Paul Kelly is on the button, he tells us:
The policy and strategic flaws of the Howard Government have been exposed this week with the appointment by ALP leader Kevin Rudd of Australian National University economics professor Ross Garnaut to produce Australias version of the Stern report. This is what John Howard should have done a year ago.
Turns out it is only this week that we discovered there is a certain vacuum in the area of the Howard Government’s policy. Geez, do I feel stupid; here is me thinking that point was reached five years ago. Thanks Paul, now I know it was this week.
Over the last five years we have watched defence procurement and policy get erratic; and this is outside of the Iraq and Afghanistan conflicts which have had similarly push-me-pull-you policy responses. There has not been a defence white paper since 2000; which is bad policy. Defence think-tanks and Parliamentary Committee have suggested this been done, but it has not. The ad-hoc nature of procurement has reflected this lack of strategic rigour. To make it worse, the two big ticket items that will go toward Australia maintaining its projection – the tankers and strike fighter/bomber have not been bought, and there is no guarantee the surpluses will continue.
The Super Hornet decision was whim, and largely to silence what was seen as a political liability, which was Labor calling for the F22 to be sought out – which is now apparently available despite a letter saying it wasn’t (more political shenanigans). A better policy response in that situation is to keep the F111 flying – it is an awesome, if expensive deterrent. The Air Warfare Destroyers and Landing Helicopter Dock platform don’t have any real use, but then again, a white paper would have exposed that.
And what else? the flip-flopping on Iraq and Afghanistan. Originally our policy in Afghanistan was that we were there for the war on terror, not Afghanistan. Which was a good policy, and we wound our commitment down to one person, but then Iraq intervened, and GAPF followed. We had already done the local neo-con thing as part of foreign policy fashion. The ASPI released the Our Failing Neighbour report, and not long after we were in the Solomons. East Timor had moral appeal, and was managed well, in comparison to our commitments to Iraq and Afghanistan. Both of which would become commitments of domestic political obstinacy, rather than any form of policy. The internal incoherence of our purpose and policy on those two nations show the lack of rigour and thought put into them from Australia’s point of view. The fact remains that our presence, no matter how well the ADF performed, was not going to affect the outcome of Iraq becoming a stable democratic country. Our commitment was never enough for that, we were loud-mouths with a small (if not without a) stick.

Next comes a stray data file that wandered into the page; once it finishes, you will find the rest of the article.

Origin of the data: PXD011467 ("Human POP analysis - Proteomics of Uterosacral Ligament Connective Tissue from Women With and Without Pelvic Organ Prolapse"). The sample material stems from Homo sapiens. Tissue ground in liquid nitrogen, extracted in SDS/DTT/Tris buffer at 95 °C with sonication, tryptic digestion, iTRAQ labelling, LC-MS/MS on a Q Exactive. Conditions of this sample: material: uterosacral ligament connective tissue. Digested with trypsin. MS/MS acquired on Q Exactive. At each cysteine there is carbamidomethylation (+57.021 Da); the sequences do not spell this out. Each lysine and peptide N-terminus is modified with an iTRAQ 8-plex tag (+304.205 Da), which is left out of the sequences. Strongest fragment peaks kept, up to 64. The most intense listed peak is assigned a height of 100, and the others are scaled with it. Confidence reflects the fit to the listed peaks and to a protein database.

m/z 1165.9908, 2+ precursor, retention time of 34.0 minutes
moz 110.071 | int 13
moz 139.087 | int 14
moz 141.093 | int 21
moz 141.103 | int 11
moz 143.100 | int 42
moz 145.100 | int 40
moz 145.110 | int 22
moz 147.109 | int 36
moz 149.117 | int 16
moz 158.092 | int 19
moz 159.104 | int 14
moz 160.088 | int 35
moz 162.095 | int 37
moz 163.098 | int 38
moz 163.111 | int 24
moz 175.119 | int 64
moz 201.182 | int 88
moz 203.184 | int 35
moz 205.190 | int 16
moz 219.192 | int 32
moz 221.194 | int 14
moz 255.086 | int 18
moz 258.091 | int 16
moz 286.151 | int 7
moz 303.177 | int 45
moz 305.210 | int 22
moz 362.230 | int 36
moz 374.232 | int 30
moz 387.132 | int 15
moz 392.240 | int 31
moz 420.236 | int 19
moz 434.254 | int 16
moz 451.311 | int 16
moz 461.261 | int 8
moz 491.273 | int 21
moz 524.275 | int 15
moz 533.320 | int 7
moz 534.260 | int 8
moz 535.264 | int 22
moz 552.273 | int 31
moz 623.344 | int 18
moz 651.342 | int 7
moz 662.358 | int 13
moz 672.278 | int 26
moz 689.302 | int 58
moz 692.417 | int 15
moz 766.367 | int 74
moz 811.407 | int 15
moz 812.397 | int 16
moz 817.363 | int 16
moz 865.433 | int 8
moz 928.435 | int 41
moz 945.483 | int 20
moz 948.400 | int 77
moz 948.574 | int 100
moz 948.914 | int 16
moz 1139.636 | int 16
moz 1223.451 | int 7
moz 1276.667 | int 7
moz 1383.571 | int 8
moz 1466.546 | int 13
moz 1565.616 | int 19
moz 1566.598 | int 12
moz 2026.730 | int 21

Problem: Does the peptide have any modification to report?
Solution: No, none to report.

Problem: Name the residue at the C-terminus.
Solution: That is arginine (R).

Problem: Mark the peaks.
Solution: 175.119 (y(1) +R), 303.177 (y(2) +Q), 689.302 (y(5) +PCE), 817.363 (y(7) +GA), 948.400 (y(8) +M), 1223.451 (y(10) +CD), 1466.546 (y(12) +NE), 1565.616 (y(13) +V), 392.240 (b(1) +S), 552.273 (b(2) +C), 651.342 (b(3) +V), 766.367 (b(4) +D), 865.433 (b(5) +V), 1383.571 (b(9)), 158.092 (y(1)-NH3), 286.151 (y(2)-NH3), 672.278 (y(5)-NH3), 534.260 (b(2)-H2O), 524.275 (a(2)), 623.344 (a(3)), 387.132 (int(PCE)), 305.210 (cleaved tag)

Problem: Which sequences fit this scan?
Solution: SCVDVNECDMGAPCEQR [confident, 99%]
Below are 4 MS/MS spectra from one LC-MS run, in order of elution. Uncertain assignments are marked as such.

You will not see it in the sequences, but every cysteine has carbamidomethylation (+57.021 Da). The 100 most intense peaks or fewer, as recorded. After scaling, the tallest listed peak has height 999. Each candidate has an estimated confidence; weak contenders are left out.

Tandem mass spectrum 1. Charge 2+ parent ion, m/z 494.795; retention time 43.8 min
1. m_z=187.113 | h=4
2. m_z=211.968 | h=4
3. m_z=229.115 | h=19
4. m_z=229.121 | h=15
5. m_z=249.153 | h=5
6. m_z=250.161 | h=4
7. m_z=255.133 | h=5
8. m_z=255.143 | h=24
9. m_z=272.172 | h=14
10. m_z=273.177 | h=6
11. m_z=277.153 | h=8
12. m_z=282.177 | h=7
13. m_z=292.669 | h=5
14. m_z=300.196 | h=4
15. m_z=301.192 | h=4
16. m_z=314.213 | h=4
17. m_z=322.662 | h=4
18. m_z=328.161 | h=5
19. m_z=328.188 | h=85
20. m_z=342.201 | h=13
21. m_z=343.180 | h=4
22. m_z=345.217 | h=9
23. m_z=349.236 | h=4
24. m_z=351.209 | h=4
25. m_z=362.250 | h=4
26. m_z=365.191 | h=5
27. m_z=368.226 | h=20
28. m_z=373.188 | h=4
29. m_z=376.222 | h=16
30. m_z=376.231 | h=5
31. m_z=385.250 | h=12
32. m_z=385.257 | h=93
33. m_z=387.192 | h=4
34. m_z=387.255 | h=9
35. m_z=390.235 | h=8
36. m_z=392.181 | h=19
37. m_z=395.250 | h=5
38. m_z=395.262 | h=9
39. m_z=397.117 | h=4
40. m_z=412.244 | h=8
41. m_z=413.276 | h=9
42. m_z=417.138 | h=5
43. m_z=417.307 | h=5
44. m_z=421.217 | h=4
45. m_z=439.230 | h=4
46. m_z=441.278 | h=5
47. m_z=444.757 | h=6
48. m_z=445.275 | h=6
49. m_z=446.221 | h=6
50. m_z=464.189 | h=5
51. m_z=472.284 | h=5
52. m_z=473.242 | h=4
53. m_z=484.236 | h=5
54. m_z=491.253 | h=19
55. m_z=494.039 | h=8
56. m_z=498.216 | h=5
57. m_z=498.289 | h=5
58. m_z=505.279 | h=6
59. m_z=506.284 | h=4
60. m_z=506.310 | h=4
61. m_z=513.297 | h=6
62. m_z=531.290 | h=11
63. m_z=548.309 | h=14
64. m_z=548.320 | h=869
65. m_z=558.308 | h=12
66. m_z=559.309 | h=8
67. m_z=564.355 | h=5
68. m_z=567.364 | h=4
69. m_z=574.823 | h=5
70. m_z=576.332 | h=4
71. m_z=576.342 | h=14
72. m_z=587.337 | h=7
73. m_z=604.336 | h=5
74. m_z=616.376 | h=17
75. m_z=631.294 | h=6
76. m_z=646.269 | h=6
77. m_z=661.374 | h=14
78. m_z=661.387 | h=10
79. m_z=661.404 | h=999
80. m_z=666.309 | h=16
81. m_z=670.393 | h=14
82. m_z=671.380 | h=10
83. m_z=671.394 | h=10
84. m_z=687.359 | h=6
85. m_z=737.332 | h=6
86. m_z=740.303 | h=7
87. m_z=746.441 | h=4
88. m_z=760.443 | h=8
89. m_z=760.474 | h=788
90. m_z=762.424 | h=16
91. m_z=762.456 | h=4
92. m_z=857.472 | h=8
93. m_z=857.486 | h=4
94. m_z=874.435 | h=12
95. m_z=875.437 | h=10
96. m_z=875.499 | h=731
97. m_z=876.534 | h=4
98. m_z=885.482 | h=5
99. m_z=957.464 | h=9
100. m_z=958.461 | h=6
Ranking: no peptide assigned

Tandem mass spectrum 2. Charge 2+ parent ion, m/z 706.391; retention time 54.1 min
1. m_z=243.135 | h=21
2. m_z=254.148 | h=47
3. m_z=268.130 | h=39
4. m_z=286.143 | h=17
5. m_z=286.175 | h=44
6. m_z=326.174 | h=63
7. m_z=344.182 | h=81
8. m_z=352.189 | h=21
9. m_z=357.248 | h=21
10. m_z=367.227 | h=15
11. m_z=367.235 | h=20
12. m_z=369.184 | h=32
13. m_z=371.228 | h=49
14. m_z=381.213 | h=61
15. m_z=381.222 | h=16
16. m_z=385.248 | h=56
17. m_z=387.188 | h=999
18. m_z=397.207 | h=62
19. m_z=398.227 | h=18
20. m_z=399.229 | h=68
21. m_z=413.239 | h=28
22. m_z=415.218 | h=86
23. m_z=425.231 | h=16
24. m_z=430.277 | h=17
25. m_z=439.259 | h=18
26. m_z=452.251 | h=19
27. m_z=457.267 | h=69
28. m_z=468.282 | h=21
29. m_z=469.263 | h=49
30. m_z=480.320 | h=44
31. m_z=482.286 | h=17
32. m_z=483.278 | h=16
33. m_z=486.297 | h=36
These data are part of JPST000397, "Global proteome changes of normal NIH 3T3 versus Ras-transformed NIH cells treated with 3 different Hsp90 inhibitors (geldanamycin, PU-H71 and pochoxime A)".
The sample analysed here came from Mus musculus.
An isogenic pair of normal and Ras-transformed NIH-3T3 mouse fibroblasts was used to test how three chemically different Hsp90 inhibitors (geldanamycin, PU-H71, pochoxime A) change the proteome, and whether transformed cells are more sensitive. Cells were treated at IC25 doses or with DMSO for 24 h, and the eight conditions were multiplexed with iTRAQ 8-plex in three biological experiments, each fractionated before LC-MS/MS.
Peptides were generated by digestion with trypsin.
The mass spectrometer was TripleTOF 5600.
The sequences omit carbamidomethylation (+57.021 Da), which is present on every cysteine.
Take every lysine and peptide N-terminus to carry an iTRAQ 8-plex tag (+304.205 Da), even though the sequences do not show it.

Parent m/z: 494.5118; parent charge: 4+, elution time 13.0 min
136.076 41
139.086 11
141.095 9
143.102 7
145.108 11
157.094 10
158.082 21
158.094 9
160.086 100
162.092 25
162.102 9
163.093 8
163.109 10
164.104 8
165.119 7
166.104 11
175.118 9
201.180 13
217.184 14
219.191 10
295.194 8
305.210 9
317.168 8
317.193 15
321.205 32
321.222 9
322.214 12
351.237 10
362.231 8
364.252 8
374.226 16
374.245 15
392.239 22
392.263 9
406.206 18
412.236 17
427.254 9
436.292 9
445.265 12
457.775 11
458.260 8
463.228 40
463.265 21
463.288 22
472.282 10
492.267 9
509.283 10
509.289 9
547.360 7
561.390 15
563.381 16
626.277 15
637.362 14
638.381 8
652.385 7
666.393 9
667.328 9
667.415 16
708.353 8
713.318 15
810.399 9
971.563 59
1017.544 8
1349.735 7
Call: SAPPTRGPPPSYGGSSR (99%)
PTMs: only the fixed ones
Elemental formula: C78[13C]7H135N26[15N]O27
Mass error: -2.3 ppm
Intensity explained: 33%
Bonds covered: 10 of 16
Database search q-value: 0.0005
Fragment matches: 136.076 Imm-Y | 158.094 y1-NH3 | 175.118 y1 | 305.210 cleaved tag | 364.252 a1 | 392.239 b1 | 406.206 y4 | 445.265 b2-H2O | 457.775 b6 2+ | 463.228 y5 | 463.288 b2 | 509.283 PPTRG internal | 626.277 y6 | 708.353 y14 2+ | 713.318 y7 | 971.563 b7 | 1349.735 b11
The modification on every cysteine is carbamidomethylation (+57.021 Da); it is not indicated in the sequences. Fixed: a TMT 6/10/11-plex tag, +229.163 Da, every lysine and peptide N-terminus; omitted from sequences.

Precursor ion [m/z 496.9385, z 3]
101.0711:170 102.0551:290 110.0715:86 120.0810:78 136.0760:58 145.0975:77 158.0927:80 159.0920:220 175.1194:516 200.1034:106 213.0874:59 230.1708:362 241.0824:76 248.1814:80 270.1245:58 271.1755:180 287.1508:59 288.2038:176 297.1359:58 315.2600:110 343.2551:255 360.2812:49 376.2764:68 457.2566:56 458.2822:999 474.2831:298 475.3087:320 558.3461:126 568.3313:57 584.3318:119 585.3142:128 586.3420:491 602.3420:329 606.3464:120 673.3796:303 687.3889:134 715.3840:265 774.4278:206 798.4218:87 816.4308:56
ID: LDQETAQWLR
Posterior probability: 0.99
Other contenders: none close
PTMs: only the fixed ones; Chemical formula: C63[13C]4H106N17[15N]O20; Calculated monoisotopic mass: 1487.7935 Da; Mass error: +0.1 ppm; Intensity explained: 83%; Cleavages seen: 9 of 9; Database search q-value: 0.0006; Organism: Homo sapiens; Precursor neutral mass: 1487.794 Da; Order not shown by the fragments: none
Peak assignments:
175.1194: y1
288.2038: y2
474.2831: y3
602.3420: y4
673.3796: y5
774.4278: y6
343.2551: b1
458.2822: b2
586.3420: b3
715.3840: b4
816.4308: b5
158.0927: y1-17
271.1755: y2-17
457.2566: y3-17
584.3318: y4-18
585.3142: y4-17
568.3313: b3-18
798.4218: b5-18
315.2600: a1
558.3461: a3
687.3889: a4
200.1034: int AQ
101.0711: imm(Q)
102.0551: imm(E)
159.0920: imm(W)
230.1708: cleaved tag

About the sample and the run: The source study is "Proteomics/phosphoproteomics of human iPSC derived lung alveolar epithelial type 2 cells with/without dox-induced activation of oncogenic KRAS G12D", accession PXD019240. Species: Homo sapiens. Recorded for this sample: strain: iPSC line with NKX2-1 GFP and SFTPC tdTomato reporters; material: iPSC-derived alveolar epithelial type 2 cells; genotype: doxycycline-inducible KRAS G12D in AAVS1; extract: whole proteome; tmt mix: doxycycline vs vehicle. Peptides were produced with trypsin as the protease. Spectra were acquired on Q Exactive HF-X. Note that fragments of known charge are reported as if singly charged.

As to Iraq, and the a-priori for invasion, it turns out it wasn’t the French and Russkies that were funding Saddam – we were the ones sending 300 million to the ‘kill invading Americans’ fund. Once again the cabinet ministers all went blind, deaf and dumb – they didn’t know, they weren’t sure, and to cap it off, it was a legislated monopoly that helped orchestrate it. How economically liberal? The commission was restricted to minimise political fall out, but we were in America trying to stave off an investigative US Senate until after the Australian elections; bit like the David Hicks debacle (what rule of law?), who is now silenced until after this year’s elections but again, we didn’t know, it wasn’t us – yeh right.